Like Richardson, LaFever is looking forward to living in a community of faith.

"The motherhouse is really where the source of the community is, where all the sisters go through - where formation for the community happens and where you're most connected in the prayer life, the work schedule, chores shared very intentionally on Saturday mornings, eating together," she said. "I'm looking forward to being embraced by and surrounded by the heart of the community."

Responding to a call

No matter what stage of the process, discernment should be thought of as responding to a call. Instead of focusing on what one would be giving up - marriage and motherhood, for example - a woman should focus on what she could gain - a deeper and more intimate relationship with God.

"Discernment is less complicated that it sounds," said Sister Vicki. "It is choosing between two or more goods in an effort to align your life with God's will. Specific to vocations, it can be a bit more complex, but God's grace is always sufficient to the task before us."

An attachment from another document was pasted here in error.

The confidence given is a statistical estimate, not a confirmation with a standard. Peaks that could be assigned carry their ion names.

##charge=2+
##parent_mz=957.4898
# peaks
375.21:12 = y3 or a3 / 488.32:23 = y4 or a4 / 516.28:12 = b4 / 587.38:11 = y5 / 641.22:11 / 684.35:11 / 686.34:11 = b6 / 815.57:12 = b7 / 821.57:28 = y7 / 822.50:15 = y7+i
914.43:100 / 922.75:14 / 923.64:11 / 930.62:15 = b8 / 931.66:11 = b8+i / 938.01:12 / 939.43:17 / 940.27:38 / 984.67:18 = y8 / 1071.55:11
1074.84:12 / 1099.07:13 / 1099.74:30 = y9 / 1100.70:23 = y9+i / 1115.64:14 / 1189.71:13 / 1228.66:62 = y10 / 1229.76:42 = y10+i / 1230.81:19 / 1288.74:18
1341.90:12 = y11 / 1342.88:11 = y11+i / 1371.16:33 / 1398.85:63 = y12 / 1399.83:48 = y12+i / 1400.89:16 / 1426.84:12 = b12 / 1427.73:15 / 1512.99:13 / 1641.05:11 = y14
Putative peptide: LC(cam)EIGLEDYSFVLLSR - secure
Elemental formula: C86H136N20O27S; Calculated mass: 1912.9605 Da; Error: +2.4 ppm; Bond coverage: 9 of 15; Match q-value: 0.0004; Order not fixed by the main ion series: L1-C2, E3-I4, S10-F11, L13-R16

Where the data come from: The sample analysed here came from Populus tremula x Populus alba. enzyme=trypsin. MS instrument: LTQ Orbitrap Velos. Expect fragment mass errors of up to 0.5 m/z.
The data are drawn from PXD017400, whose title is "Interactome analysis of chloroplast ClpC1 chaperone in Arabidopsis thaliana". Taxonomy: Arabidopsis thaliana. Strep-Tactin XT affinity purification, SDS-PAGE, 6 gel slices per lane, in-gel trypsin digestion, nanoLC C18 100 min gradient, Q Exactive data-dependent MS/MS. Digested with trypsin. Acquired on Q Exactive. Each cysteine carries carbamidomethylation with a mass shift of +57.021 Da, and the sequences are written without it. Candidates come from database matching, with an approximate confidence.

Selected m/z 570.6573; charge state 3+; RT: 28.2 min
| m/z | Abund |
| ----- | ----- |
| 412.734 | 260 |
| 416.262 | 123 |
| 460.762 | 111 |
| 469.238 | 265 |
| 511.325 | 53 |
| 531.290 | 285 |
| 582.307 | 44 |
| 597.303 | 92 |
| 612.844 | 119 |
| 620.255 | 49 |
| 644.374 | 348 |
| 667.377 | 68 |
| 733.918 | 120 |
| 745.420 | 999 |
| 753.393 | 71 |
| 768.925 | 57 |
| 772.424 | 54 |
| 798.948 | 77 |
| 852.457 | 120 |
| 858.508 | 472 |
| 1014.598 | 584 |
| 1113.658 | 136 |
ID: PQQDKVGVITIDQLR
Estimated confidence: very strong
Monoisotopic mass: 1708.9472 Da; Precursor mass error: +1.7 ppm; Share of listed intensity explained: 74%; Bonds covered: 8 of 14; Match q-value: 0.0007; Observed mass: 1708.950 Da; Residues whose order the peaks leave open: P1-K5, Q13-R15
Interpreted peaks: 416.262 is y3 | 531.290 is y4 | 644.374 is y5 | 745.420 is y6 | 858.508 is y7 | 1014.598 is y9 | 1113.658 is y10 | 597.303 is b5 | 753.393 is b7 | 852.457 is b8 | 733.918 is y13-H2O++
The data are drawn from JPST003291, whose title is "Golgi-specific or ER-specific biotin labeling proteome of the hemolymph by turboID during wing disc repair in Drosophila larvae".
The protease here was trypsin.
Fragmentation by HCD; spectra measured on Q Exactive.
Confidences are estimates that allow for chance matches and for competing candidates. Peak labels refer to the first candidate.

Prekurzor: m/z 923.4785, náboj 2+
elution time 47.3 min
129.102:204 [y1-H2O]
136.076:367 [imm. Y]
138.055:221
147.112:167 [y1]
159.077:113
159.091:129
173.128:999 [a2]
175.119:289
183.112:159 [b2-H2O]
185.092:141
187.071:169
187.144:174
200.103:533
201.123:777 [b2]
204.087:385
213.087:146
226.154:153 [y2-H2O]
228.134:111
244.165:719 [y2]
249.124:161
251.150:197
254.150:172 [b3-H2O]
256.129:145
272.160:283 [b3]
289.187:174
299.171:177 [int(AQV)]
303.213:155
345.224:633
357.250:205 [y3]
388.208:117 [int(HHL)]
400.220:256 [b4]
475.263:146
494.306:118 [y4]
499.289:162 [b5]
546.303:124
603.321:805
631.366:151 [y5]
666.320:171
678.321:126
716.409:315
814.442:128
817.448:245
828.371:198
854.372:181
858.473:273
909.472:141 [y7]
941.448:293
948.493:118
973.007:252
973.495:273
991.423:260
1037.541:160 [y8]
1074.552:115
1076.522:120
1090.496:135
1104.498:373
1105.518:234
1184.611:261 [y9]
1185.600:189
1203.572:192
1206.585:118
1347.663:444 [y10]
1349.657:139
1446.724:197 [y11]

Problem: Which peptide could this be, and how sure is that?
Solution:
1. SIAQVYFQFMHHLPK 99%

"God wants us to be happy and the Lord who made us and made our hearts knows what can bring us to the greatest happiness," said Sister Margaret Michael. "Really living and discovering our vocation should bring us to our greatest joy, so I would encourage women to really look and see what His will for them is. Whether it's marriage, single life or religious life, God has our greatest happiness at heart, so we don't have to be afraid."

Find out more

Contact the Office of Vocations at 703/841-2514 or vocations@arlingtondiocese.org.

© Arlington Catholic Herald 2011